Gorzula, Stefan & Senaris, J. Celsa 1999. In: Contribution to the herpetofauna of the Venezuelan Guayana. I: a data base. Scientia Guaianae, Caracas, No. 8 [1998], 269+ pp.; ISBN 980-6020-48-0
Harvey M. B., J. Aparicio E, and L. Gonzalez A. 2003. Revision of the venomous snakes of Bolivia: Part 1. The coralsnakes (Elapidae: Micrurus). Annals of the Carnegie Museum 72: 1-52
Jan, G. 1858. Plan d’une iconographie descriptive des ophidiens et description sommaire de nouvelles espèces des serpents. Rev. Mag. Zool. Paris (2) 10: 438-449, 514-527
KOK, P. J. R., ROZE, J. A., LENGLET, G. L., SAMBHU, H. & ARJOON, D. 2003. Micrurus isozonus (Cope, 1860) (Serpentes, Elapidae): an addition to the herpetofauna of Guyana, with comments on other species of coral snakes from Guyana. Bulletin de l’Institut Royal des Sciences naturelles de Belgique, Biologie, 73 : 75-82
Kornacker,P.M. 1999. Checklist and key to the snakes of Venezuela. PaKo-Verlag, Rheinbach, Germany, 270 pp.
Lancini,A.R. & Kornacker,P.M. 1989. Die Schlangen von Venezuela. Armitano Editores C.A., Caracas, 1-381
Morato, S.A.A.; Calixto, P.O.; Mendes, L.R.; Gomes, R.; Galatti, U.; Trein, F.L.; Oliveira, F.S.; Ferreira, G.N. 2014. Guia fotográfico de identificação da herpetofauna da Floresta Nacional de Saracá-Taquera, Estado do Pará. Curitiba: STCP Engenharia de Projetos Ltda.; Porto Trombetas: MRN – Mineração Rio do Norte S.A.; 213 p.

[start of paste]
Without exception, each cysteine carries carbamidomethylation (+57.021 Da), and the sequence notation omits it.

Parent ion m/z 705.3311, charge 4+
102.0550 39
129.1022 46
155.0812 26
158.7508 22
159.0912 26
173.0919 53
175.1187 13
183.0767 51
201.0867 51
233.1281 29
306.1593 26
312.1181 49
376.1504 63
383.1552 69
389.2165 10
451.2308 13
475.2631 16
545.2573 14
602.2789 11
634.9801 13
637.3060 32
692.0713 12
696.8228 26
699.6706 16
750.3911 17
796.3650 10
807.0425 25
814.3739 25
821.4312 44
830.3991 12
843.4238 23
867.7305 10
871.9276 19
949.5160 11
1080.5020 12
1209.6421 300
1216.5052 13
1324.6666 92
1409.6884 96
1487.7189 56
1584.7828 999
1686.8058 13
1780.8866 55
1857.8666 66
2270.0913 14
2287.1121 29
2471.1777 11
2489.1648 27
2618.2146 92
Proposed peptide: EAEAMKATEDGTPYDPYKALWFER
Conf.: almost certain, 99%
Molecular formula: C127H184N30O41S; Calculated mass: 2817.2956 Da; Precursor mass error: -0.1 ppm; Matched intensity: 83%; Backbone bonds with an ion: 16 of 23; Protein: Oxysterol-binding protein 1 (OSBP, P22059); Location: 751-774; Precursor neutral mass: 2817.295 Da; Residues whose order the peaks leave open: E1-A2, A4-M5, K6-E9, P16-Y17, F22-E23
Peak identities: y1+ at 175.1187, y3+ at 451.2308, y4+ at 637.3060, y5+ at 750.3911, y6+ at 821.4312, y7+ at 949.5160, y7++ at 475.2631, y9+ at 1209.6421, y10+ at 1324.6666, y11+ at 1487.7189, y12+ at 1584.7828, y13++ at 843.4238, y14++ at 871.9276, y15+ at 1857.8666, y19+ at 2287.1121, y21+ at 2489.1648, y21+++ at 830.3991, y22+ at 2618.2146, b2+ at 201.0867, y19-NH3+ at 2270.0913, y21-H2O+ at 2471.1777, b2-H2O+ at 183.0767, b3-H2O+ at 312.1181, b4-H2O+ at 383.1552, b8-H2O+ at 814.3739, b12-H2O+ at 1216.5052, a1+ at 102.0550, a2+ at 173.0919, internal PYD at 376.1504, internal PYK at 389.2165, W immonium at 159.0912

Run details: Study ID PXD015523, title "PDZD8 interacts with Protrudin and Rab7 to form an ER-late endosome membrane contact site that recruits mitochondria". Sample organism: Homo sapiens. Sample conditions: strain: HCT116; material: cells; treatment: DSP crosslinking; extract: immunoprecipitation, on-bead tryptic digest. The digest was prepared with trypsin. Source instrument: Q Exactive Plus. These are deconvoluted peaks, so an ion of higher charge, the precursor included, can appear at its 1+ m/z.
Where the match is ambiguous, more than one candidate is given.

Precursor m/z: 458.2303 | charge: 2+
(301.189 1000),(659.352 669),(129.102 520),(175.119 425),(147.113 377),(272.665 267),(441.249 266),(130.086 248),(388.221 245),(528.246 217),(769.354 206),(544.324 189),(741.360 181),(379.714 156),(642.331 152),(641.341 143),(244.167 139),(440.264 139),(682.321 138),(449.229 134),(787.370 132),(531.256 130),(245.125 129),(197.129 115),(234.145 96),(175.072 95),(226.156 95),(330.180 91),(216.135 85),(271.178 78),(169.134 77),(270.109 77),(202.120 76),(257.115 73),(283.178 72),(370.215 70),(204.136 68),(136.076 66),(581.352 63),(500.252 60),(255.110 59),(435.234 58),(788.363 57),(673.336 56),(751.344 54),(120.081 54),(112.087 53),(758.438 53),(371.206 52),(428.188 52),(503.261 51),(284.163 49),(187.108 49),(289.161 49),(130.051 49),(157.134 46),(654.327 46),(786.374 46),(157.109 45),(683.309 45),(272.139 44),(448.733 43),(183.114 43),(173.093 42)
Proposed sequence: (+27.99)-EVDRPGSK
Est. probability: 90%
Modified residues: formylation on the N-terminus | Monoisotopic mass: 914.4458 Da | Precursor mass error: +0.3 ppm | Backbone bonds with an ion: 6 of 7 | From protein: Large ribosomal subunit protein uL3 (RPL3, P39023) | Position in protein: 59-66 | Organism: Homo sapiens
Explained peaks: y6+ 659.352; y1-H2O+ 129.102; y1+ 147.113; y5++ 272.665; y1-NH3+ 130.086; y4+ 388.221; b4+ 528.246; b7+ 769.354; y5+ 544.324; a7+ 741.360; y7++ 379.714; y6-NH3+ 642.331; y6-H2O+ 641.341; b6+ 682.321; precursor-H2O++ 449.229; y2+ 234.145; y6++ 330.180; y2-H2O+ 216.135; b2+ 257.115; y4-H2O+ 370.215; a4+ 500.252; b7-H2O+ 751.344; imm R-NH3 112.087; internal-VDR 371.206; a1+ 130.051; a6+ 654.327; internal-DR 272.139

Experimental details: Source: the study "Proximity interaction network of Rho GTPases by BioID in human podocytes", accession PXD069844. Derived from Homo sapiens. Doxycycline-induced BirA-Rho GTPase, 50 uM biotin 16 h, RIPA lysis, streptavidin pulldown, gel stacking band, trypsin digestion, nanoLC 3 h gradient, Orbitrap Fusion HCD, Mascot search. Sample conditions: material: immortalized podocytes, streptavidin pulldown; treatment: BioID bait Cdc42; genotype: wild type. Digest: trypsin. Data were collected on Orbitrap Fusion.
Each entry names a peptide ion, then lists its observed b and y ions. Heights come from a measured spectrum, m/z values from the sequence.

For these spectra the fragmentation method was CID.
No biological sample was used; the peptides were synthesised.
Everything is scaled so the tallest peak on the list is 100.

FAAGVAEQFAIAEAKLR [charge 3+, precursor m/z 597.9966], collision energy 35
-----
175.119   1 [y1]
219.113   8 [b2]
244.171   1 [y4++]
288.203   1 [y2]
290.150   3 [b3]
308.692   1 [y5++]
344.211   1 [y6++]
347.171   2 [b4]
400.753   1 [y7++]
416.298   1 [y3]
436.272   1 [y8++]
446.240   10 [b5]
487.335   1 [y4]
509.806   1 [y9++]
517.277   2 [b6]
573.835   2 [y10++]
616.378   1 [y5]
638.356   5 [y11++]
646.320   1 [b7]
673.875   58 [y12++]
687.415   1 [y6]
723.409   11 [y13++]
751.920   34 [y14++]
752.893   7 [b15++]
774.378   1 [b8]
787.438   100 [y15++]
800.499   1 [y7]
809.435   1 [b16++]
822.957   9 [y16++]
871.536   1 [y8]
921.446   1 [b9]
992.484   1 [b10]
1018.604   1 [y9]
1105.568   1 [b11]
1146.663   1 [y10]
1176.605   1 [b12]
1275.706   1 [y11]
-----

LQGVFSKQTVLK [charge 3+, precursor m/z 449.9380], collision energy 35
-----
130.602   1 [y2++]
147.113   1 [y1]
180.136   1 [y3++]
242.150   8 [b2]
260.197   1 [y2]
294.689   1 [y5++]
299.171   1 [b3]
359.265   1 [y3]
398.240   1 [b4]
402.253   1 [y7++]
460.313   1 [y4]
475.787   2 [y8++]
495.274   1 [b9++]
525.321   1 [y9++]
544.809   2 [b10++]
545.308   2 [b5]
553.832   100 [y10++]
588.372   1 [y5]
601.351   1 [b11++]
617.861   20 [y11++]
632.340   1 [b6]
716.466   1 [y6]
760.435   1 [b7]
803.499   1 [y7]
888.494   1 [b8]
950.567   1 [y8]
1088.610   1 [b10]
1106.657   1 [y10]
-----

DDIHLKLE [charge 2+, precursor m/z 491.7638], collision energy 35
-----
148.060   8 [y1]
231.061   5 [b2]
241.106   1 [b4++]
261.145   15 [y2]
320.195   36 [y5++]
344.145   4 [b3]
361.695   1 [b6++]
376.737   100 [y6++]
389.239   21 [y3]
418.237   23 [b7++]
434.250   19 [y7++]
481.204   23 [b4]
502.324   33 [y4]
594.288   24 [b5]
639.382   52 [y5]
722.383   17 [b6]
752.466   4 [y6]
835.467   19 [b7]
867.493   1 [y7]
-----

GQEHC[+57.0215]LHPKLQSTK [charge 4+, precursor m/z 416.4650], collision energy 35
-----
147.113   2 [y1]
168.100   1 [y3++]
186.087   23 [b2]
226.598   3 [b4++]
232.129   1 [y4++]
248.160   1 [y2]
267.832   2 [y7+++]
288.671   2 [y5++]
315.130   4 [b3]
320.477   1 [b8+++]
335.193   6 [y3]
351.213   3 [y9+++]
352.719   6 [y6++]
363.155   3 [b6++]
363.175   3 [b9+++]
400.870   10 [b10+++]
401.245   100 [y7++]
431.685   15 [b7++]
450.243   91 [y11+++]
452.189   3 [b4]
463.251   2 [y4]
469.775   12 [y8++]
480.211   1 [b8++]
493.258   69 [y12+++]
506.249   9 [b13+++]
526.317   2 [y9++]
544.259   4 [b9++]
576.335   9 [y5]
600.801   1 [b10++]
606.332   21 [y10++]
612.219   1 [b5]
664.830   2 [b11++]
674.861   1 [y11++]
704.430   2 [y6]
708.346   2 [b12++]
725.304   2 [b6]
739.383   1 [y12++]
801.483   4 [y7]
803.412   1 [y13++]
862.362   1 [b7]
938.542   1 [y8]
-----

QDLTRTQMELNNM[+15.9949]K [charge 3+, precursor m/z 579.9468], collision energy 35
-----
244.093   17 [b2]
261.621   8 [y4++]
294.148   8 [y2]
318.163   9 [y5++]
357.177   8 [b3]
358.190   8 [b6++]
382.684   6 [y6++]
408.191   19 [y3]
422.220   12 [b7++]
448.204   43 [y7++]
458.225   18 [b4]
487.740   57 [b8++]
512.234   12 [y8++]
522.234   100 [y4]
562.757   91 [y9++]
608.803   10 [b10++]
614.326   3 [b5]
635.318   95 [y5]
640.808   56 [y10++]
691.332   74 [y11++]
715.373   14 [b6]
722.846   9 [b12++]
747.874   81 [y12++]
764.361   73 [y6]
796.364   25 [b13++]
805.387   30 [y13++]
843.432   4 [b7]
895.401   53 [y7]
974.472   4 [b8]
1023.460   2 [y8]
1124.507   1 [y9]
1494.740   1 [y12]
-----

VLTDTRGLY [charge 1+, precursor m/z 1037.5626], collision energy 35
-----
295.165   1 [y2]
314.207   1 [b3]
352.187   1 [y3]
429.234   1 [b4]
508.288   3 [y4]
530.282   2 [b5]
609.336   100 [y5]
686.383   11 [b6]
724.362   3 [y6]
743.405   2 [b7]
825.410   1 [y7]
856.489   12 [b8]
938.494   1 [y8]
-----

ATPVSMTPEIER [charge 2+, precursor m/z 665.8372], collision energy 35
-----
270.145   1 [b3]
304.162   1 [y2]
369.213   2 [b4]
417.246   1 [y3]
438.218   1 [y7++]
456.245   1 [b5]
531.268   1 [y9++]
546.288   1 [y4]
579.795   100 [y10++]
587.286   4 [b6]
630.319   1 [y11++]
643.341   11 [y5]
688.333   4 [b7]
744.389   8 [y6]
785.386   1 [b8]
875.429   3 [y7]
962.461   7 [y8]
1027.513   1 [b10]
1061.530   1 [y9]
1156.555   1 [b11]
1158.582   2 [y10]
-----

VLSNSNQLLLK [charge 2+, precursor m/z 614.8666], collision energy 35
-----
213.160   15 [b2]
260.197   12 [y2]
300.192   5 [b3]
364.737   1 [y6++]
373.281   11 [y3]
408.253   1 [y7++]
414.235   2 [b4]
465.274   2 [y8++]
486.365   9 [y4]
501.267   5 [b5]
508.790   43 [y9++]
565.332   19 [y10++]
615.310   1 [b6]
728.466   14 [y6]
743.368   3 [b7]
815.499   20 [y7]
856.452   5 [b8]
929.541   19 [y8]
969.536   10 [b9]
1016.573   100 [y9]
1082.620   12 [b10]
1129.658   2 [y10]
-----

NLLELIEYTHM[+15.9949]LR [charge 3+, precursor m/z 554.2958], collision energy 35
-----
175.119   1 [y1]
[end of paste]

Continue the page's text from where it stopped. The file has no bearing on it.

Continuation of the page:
Nascimento F Paiva do; de Avila-Pires T C Sauer; da Cunha O Rodrigues 1987. Os repteis da area de Carajas, Para, Brasil (Squamata). 2. Boletim do Museu Paraense Emilio Goeldi NOVA SERIE ZOOLOGIA 3(1) 1987: 33-65
Natera-Mumaw, Marco; Luis Felipe Esqueda-González & Manuel Castelaín-Fernández 2015. Atlas Serpientes de Venezuela Santiago de Chile, Dimacofi Negocios Avanzados S.A., 456 pp.
Pérez-Santos,C. & Moreno, A.G. 1988. Ofidios de Colombia. Museo reegionale di Scienze Naturali, Torino, Monographie VI, 517 pp.
RIVAS, GILSON A.; CÉSAR R. MOLINA, GABRIEL N. UGUETO, TITO R. BARROS, CÉSAR L. BAR- RIO-AMORÓS & PHILIPPE J. R. KOK 2012. Reptiles of Venezuela: an updated and commented checklist. Zootaxa 3211: 1–64
Roze J A; da Silva N J 1990. Coral snakes (Serpentes, Elapidae) from hydroelectric power plant of Samuel, Rondonia, Brazil, with description of a new species. Bull. Maryland Herp. Soc. 26 (4): 169-176
Roze, J.A. 1994. Notes on the taxonomy of venomous coral snakes (Elapidae) of South America. Bull. Maryland Herp. Soc. 30: 177-185.
Santos-Costa, Maria Cristina dos; Gleomar Fabiano Maschio, Ana Lúcia da Costa Prudente 2015. Natural history of snakes from Floresta Nacional de Caxiuanã, eastern Amazonia, Brazil Herpetology Notes 8: 69-98